The question does not provide sufficient information for a precise answer, since impeller diameter, impeller type and rotational speed all have some effect on the power requirement. The mechanical characteristics of the shaft are similarly affected. However, to a first approximation, the power requirement going from 1,000 cp to 10,000 cp, could increase by a factor of 2.5 times. The shaft diameter might have to increase by a factor of 1.5 times.

The answer to both questions depends on the details. A 40-hp motor in a 1,000 cp fluid could be loaded at 5 hp by the impeller and an increase by a factor by even three times would not overload the motor. If the motor is loaded at 35 hp in a 1,000 cp fluid, the motor size, gear reducer size and shaft size may all have to be increased.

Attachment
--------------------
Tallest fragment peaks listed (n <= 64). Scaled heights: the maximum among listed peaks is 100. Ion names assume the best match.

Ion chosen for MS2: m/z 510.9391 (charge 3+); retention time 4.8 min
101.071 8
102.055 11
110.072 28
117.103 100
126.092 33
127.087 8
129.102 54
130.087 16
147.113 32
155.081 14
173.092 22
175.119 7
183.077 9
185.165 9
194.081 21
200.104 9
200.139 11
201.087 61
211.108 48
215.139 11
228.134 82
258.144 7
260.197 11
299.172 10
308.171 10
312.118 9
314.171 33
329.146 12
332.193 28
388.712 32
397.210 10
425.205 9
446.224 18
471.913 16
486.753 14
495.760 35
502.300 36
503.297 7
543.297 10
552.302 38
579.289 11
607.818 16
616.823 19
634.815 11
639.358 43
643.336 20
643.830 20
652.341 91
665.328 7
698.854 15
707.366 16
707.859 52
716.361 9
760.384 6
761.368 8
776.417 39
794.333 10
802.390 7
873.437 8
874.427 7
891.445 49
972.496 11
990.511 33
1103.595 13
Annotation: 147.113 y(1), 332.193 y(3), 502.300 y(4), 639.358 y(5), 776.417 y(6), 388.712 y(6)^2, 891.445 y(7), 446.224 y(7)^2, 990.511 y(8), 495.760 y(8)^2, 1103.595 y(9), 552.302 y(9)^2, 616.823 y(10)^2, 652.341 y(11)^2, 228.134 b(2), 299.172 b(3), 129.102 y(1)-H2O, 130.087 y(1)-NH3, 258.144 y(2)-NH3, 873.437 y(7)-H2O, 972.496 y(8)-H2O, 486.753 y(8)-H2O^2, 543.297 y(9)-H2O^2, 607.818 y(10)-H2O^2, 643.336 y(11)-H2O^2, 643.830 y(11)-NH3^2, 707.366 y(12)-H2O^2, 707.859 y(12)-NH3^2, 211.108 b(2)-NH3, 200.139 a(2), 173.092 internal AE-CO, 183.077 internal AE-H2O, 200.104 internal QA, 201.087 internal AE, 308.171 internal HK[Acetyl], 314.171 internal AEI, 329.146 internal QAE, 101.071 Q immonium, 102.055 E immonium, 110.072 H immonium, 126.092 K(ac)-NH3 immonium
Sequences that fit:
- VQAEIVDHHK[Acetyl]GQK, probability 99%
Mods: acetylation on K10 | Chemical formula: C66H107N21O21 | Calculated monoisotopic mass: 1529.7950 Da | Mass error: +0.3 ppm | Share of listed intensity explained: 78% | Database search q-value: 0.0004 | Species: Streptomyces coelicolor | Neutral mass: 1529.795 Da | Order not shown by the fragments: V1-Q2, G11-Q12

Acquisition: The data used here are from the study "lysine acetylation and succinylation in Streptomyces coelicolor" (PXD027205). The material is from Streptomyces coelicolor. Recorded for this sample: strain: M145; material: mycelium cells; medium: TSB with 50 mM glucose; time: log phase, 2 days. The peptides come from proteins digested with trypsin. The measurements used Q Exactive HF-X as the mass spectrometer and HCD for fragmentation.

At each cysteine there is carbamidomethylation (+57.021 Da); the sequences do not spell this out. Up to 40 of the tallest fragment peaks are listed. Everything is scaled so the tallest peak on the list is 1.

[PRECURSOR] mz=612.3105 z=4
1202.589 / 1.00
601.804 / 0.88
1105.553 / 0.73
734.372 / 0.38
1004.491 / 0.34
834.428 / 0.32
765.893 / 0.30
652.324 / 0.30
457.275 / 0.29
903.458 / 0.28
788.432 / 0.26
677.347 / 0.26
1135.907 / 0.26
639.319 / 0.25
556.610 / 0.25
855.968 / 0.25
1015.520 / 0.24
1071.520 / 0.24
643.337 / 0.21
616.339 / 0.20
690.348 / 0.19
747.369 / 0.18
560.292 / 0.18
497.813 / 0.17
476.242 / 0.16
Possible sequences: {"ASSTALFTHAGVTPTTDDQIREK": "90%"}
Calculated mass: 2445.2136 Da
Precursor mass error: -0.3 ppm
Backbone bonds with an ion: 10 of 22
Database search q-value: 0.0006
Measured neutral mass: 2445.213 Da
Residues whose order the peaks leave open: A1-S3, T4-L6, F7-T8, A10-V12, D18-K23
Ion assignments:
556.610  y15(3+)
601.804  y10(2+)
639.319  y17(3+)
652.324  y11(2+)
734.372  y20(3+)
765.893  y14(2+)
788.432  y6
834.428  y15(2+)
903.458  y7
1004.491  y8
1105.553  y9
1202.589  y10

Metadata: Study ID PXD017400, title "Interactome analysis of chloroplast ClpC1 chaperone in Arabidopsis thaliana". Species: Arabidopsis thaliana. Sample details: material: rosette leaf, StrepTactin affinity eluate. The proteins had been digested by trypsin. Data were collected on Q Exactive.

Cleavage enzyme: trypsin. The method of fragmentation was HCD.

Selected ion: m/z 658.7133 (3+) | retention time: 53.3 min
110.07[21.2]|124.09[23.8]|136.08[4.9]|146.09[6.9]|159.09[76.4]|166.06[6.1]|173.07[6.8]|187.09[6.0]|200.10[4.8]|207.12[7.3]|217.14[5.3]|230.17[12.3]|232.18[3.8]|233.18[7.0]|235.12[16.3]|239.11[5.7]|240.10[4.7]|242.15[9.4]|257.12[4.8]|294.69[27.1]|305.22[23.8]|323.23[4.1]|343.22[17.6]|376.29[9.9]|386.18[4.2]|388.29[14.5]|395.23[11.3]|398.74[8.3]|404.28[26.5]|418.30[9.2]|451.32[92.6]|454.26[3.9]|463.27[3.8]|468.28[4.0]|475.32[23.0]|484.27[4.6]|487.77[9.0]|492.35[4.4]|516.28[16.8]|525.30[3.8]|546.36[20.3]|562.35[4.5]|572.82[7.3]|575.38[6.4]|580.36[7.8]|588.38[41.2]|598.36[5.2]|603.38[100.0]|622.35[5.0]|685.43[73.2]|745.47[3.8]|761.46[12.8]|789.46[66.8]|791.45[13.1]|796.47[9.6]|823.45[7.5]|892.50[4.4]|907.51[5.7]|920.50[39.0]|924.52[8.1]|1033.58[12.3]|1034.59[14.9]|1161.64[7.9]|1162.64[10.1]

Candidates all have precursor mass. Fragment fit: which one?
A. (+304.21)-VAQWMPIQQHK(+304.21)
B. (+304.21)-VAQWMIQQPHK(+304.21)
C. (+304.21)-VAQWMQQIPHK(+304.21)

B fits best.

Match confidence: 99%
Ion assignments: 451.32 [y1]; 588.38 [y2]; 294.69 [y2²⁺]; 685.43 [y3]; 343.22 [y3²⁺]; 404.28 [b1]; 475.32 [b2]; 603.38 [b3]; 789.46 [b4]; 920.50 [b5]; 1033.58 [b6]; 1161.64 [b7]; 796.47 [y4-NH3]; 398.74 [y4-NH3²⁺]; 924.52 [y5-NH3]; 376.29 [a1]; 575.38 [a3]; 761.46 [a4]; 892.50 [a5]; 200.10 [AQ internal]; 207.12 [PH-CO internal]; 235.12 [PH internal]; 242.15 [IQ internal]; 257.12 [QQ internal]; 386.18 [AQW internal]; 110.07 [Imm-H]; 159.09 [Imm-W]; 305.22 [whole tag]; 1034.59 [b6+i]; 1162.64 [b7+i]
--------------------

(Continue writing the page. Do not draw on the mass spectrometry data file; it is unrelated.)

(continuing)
The minimum additional information required to answer the two questions are the following: impeller type (pitched-blade, straight-blade, hydrofoil, etc.), number of impellers, impeller diameter(s), number of blades, blade angle, blade width(s), rotational speed, shaft length, current shaft diameter, gear drive size (dimensions and rating). Other dimensional and operating information may be helpful in determining current conditions to estimate new conditions.

The first part of the answer is the safe one. Increase the motor size to 100 hp, increase the shaft size by 50% from the existing size and increase the drive rating accordingly.